Dad did almost all of the shopping (Mom would say how spoiled she was because Dad did this.) He actually seemed to like grocery shopping and he never went alone. He always took some of us kids. I went with him a lot. He never looked at which products were on sale he just went through and bought what we needed and then some. He would always buy treats. Our pantry was full of doughnuts, Ding Dongs, Fritos, ice cream, soda, etc. He loved peppermint gum and kept a big bean pot full of it. He said that when he was little and they didn’t have much money he would dream of the day when he was a man with a good job and would be able to buy any candy bar he wanted. He thought that would be great. And so he did do that. If we wanted a candy bar he would always buy it. I liked to see his suitcase when he got home from a trip because he would have a few in it. Clark bars were a favorite.
Dad also did the Christmas shopping. I remember when I was a junior in high school he bought me a coat for Christmas and I really liked it. I wore it all the time. I was surprised then that he would know the taste of a teenage girl and actually go to a store and look for something and get it right.
Dad liked sports. When we lived back east he would watch the Mets on TV. As a boy he loved the Red Soxs and Ted Williams. When we moved to So Cal he would take us to Angel games, then in Nor Cal to A’s games. It was fun.
He watched football on TV and when I was young he taught me all about the game, so I started to like it. When we lived in Tustin and Villa Park Dad went to every football game even the away games. I know, because Kim and I always went with him. We had fun. Dad even got to know the players names. When I was in high school I would sit with my friends at the games, but I would look up in the stands and see Dad there. Sometimes I remember feeling bad because he was all alone, but I knew he just like watching the game.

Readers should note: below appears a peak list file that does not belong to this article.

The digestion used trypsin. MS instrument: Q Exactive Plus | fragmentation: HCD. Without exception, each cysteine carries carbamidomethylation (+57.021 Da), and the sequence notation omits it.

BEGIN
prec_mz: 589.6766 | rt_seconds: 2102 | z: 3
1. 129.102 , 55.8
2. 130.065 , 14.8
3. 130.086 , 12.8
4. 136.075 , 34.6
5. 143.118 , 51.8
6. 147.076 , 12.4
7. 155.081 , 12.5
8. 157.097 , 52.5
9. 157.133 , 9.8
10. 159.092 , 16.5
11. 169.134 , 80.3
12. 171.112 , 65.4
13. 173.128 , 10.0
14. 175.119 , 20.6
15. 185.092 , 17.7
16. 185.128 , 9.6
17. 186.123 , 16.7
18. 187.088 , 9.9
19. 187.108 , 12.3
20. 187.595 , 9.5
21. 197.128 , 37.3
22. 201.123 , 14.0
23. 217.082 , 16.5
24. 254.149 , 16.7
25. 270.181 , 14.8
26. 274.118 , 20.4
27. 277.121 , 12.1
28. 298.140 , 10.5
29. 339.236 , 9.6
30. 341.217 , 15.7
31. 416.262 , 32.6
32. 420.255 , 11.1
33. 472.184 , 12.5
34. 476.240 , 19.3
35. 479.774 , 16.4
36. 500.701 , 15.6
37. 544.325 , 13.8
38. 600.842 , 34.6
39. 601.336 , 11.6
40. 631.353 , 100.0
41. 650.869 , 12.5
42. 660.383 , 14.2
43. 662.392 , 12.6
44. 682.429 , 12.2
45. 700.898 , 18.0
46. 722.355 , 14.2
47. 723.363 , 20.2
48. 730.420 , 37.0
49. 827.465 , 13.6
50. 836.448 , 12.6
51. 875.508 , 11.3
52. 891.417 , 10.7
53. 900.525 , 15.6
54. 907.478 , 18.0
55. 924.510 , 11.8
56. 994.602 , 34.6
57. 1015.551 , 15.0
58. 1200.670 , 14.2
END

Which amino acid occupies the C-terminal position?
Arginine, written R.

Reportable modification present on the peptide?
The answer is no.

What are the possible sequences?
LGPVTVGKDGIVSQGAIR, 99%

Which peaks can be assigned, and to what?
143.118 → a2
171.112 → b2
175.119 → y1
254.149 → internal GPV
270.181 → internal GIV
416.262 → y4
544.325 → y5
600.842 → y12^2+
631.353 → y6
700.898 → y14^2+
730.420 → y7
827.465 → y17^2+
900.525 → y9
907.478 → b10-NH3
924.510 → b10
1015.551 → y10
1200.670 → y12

Dad really liked little kids. He would often say that he wished we could be small again for a day. When I was six or seven I remember he read me “Charlotte’s Web.” Before we went to bed he would ask, “Have you said your prayers?” When I was in high school he heard me say the word crap. He said that he didn’t think a nice girl would use that word. I didn’t after that.
Dad loved music, all kinds. From pop, rock to classical. He liked many of the popular songs of the time and he bought the albums. He loved the hymns and playing them, especially on the pipe organ at church. I went to a tabernacle organ concert in Salt Lake with him once and I could see how touched he was by the music.
In college, Dad would call me a few times a week. My roommate had never had her father call her, just her mother. She thought it was really neat that my Dad would make the call and be interested in my classes and what I was doing. Dad was always interested in what we were doing. One of his favorites quotes was “plan ahead.” He felt it was important to be prepared, and to think things through ahead of time.
Dad liked to travel; of course he had a great job for that. He liked going to work; I don’t think I ever heard him complain about it. He loved to fly planes. When he went on vacation he didn’t really like to visit relatives so much (that was Grammy’s favorite thing to do) or go through museums, he liked to be outdoors. Preferably a tropical setting, but he loved the pacific northwest too. He loved to plan trips and would buy books and read all about the places he wanted to go. He thought that preparing for a trip was half the fun.
He told me that one of the happiest days of his life was when I called him and told him I was pregnant with Adam (after eight years we were not sure I would be able to have a baby.) I always knew Dad loved us and I knew he loved me. He helped me so much and I’m so glad he was and is my Dad.